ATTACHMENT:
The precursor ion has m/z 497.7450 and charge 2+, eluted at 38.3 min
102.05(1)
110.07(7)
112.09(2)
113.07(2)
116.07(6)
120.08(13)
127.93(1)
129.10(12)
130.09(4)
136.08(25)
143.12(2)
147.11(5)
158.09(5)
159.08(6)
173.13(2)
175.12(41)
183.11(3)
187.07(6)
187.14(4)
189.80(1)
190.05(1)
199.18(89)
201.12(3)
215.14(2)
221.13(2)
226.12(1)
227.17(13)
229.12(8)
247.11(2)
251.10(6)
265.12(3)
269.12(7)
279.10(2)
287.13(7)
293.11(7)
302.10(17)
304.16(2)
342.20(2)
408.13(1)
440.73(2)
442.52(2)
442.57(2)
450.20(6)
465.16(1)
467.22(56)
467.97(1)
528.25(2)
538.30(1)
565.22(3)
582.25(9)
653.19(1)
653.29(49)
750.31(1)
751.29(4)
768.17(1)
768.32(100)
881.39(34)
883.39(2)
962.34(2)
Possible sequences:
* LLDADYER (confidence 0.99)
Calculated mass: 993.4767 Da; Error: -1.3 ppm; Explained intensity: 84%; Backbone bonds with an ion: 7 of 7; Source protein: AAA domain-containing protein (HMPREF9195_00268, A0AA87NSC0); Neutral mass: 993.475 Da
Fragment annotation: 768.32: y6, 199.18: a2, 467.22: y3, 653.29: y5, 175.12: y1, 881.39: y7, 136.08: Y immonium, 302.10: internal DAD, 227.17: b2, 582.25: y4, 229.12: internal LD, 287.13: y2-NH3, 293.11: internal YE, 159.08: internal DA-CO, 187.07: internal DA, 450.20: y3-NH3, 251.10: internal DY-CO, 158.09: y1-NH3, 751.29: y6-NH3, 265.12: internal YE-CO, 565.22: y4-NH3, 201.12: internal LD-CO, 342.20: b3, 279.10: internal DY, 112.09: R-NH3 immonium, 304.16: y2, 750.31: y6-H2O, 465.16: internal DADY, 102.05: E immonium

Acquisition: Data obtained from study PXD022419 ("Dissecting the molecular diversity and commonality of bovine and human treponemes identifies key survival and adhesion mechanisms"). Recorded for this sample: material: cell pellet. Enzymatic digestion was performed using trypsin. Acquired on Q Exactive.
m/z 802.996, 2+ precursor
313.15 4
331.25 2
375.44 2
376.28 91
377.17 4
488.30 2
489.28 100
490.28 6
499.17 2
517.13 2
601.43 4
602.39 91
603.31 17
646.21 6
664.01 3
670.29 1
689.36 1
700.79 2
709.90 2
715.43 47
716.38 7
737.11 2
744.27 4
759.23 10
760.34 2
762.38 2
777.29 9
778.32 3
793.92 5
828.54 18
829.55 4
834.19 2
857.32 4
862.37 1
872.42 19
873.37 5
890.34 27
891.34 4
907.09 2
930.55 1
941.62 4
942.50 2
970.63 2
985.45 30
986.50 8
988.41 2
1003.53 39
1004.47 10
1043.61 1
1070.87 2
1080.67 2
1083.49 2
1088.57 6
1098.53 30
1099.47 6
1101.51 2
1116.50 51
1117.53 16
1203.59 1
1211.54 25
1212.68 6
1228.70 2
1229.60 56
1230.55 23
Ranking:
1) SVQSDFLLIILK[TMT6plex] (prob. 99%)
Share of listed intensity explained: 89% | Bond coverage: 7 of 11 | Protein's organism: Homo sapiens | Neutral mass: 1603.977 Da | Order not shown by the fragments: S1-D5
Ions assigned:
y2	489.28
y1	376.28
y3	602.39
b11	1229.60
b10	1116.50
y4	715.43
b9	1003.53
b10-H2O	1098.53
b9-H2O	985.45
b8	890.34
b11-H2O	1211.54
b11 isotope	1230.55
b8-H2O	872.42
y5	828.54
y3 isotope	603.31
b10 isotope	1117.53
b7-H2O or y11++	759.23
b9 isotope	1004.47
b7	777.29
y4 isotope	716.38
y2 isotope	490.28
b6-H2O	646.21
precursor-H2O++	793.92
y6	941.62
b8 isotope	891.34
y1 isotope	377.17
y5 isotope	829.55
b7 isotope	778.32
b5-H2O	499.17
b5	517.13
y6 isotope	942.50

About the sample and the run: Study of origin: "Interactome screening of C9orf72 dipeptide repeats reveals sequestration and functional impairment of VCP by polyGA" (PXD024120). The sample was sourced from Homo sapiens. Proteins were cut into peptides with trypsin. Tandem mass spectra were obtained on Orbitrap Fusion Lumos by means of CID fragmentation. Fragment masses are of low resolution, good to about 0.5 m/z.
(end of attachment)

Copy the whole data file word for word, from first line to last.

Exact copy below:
The precursor ion has m/z 497.7450 and charge 2+, eluted at 38.3 min
102.05(1)
110.07(7)
112.09(2)
113.07(2)
116.07(6)
120.08(13)
127.93(1)
129.10(12)
130.09(4)
136.08(25)
143.12(2)
147.11(5)
158.09(5)
159.08(6)
173.13(2)
175.12(41)
183.11(3)
187.07(6)
187.14(4)
189.80(1)
190.05(1)
199.18(89)
201.12(3)
215.14(2)
221.13(2)
226.12(1)
227.17(13)
229.12(8)
247.11(2)
251.10(6)
265.12(3)
269.12(7)
279.10(2)
287.13(7)
293.11(7)
302.10(17)
304.16(2)
342.20(2)
408.13(1)
440.73(2)
442.52(2)
442.57(2)
450.20(6)
465.16(1)
467.22(56)
467.97(1)
528.25(2)
538.30(1)
565.22(3)
582.25(9)
653.19(1)
653.29(49)
750.31(1)
751.29(4)
768.17(1)
768.32(100)
881.39(34)
883.39(2)
962.34(2)
Possible sequences:
* LLDADYER (confidence 0.99)
Calculated mass: 993.4767 Da; Error: -1.3 ppm; Explained intensity: 84%; Backbone bonds with an ion: 7 of 7; Source protein: AAA domain-containing protein (HMPREF9195_00268, A0AA87NSC0); Neutral mass: 993.475 Da
Fragment annotation: 768.32: y6, 199.18: a2, 467.22: y3, 653.29: y5, 175.12: y1, 881.39: y7, 136.08: Y immonium, 302.10: internal DAD, 227.17: b2, 582.25: y4, 229.12: internal LD, 287.13: y2-NH3, 293.11: internal YE, 159.08: internal DA-CO, 187.07: internal DA, 450.20: y3-NH3, 251.10: internal DY-CO, 158.09: y1-NH3, 751.29: y6-NH3, 265.12: internal YE-CO, 565.22: y4-NH3, 201.12: internal LD-CO, 342.20: b3, 279.10: internal DY, 112.09: R-NH3 immonium, 304.16: y2, 750.31: y6-H2O, 465.16: internal DADY, 102.05: E immonium

Acquisition: Data obtained from study PXD022419 ("Dissecting the molecular diversity and commonality of bovine and human treponemes identifies key survival and adhesion mechanisms"). Recorded for this sample: material: cell pellet. Enzymatic digestion was performed using trypsin. Acquired on Q Exactive.
m/z 802.996, 2+ precursor
313.15 4
331.25 2
375.44 2
376.28 91
377.17 4
488.30 2
489.28 100
490.28 6
499.17 2
517.13 2
601.43 4
602.39 91
603.31 17
646.21 6
664.01 3
670.29 1
689.36 1
700.79 2
709.90 2
715.43 47
716.38 7
737.11 2
744.27 4
759.23 10
760.34 2
762.38 2
777.29 9
778.32 3
793.92 5
828.54 18
829.55 4
834.19 2
857.32 4
862.37 1
872.42 19
873.37 5
890.34 27
891.34 4
907.09 2
930.55 1
941.62 4
942.50 2
970.63 2
985.45 30
986.50 8
988.41 2
1003.53 39
1004.47 10
1043.61 1
1070.87 2
1080.67 2
1083.49 2
1088.57 6
1098.53 30
1099.47 6
1101.51 2
1116.50 51
1117.53 16
1203.59 1
1211.54 25
1212.68 6
1228.70 2
1229.60 56
1230.55 23
Ranking:
1) SVQSDFLLIILK[TMT6plex] (prob. 99%)
Share of listed intensity explained: 89% | Bond coverage: 7 of 11 | Protein's organism: Homo sapiens | Neutral mass: 1603.977 Da | Order not shown by the fragments: S1-D5
Ions assigned:
y2	489.28
y1	376.28
y3	602.39
b11	1229.60
b10	1116.50
y4	715.43
b9	1003.53
b10-H2O	1098.53
b9-H2O	985.45
b8	890.34
b11-H2O	1211.54
b11 isotope	1230.55
b8-H2O	872.42
y5	828.54
y3 isotope	603.31
b10 isotope	1117.53
b7-H2O or y11++	759.23
b9 isotope	1004.47
b7	777.29
y4 isotope	716.38
y2 isotope	490.28
b6-H2O	646.21
precursor-H2O++	793.92
y6	941.62
b8 isotope	891.34
y1 isotope	377.17
y5 isotope	829.55
b7 isotope	778.32
b5-H2O	499.17
b5	517.13
y6 isotope	942.50

About the sample and the run: Study of origin: "Interactome screening of C9orf72 dipeptide repeats reveals sequestration and functional impairment of VCP by polyGA" (PXD024120). The sample was sourced from Homo sapiens. Proteins were cut into peptides with trypsin. Tandem mass spectra were obtained on Orbitrap Fusion Lumos by means of CID fragmentation. Fragment masses are of low resolution, good to about 0.5 m/z.